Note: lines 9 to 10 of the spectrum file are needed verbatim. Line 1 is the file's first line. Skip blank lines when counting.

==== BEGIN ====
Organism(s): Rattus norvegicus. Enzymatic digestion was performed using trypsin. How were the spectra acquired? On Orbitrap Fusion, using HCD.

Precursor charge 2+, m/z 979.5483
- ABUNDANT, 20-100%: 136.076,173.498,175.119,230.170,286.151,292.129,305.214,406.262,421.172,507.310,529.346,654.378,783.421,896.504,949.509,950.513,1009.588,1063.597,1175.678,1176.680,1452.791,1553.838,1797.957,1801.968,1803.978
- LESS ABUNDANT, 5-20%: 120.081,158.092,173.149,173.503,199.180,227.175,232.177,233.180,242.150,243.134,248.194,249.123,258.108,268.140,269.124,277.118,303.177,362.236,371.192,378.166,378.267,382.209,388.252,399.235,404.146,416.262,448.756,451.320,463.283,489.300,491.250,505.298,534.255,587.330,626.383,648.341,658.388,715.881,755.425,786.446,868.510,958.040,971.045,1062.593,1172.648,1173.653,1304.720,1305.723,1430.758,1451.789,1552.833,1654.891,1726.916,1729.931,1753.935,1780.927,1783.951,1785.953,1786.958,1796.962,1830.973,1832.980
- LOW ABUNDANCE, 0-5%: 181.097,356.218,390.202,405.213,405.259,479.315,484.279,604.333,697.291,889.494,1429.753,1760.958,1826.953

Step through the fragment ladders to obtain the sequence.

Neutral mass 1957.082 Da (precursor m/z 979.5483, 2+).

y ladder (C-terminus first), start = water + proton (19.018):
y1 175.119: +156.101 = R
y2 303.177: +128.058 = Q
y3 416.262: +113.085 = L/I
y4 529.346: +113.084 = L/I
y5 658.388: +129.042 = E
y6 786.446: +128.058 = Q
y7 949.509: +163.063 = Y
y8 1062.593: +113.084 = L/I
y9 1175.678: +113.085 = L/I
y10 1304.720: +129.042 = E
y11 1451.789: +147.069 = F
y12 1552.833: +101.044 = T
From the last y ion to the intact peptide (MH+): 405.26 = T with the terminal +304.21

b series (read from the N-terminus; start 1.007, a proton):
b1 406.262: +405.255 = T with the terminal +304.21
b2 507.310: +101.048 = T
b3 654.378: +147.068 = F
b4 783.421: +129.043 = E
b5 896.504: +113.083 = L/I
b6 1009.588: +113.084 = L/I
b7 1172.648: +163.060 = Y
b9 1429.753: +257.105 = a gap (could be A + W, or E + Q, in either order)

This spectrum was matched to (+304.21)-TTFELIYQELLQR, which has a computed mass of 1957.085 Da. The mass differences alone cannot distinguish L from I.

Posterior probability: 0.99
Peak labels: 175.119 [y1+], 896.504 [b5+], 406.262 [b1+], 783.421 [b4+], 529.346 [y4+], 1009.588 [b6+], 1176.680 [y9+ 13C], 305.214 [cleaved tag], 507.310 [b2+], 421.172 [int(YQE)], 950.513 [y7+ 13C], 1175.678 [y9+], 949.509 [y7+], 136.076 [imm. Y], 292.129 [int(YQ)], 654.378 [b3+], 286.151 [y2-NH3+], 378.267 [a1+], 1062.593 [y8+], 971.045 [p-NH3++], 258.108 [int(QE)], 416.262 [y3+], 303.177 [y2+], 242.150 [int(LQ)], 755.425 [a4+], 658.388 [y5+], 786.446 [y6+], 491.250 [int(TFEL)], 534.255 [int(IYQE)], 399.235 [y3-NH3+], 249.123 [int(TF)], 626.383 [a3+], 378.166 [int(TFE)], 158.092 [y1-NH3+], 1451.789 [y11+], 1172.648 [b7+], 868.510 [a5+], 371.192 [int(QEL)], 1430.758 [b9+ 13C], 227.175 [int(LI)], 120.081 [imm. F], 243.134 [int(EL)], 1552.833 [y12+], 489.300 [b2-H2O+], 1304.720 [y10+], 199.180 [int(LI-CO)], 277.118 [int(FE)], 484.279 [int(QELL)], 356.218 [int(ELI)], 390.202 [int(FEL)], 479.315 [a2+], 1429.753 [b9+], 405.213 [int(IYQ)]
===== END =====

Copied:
y1 175.119: +156.101 = R
y2 303.177: +128.058 = Q